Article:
Sons and daughters of any future UK monarch will have equal right to the throne, after Commonwealth leaders agreed to change succession laws.
It means a first-born daughter of the Duke and Duchess of Cambridge would
take precedence over younger brothers.
The ban on the monarch being married to a Roman Catholic was also lifted.
Under the old succession laws, dating back more than 300 years, the heir to
the throne is the first-born son of the monarch. Only when there are no sons, as
in the case of the Queen’s father George VI, does the crown pass to the eldest
The change to the Royal Marriages Act will end a position where every descendant of George II is legally required to seek the consent of the monarch before marrying.
In future, the requirement is expected to be limited to a small number of the
sovereign’s close relatives.
Duncan Kennedy BBC News, Perth
Equal rights for women in the British Monarchy? It’s quite a change. The new
rules will reverse 300 years of tradition, custom and law, so it’s a big royal
There have been at least 11 attempts to change the passage of succession down
the years, but they’ve never got anywhere. Now, with the arrival of Kate and
William on the public stage, a sense of urgency has overtaken the drag of
The leaders of the Commonwealth have, like David Cameron, recognised this and
so decided to act, using Perth to give birth to these royal reforms.
The other modification, allowing future monarchs to marry Catholics, is just
as radical, removing an anti-Catholic bias at the heart of the monarchy.
Will these changes make a difference? Potentially, yes, particularly the
daughter/son succession one,
especially if William and Kate’s first-born is a
girl. She could become queen and thereby alter the course of British
Announcing the succession changes, Prime Minister David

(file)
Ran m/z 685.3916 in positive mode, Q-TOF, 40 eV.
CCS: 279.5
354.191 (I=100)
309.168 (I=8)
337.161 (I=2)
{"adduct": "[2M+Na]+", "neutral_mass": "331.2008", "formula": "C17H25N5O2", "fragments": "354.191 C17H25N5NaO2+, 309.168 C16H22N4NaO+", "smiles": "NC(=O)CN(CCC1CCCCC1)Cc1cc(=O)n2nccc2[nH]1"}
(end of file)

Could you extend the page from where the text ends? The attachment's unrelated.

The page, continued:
Cameron said they would apply to descendents of the Prince of Wales. They will
not be applied retrospectively.
“Put simply, if the Duke and Duchess of Cambridge were to have a little girl,
that girl would one day be our queen,” he said.
“The idea that a younger son should become monarch instead of an elder
daughter simply because he is a man, or that a future monarch can marry someone
of any faith except a Catholic – this way of thinking is at odds with the modern
countries that we have become.”
Australia’s Prime Minister Julia Gillard said it was an extraordinary moment:
“I’m very enthusiastic about it. You would expect the first Australian woman
prime minister to be very enthusiastic about a change which equals equality for
women in a new area.”
She said the changes appeared to be straightforward. “But just because they
seem straightforward to our modern minds doesn’t mean that we should
underestimate their historical significance, changing as they will for all time
the way in which the monarchy works and changing its history.”
But the campaign group Republic – which wants an elected head of state in
Britain – said “nothing of substance” had been changed.
“The monarchy discriminates against every man, woman and child who isn’t born
into the Windsor family. To suggest that this has anything to do with equality
is utterly absurd,” spokesman Graham Smith said.
On scrapping the ban on future monarchs marrying Roman Catholics, Mr Cameron
said: “Let me be clear, the monarch must be in communion with the Church of
England because he or she is the head of that Church. But it is simply wrong
they should be denied the chance to marry a Catholic if they wish to do so.
After all, they are already quite free to marry someone of any other faith.”
David Cameron: ”The idea a younger son should become monarch
instead of an elder daughter simply because he’s a man… is at odds with the
modern countries we have become”
The Roman Catholic Archbishop of Westminster, Vincent Nichols, said the
elimination of the “unjust discrimination” against Catholics would be widely
“At the same time I fully recognise the importance of the position of the
established church [the Church of England] in protecting and fostering the role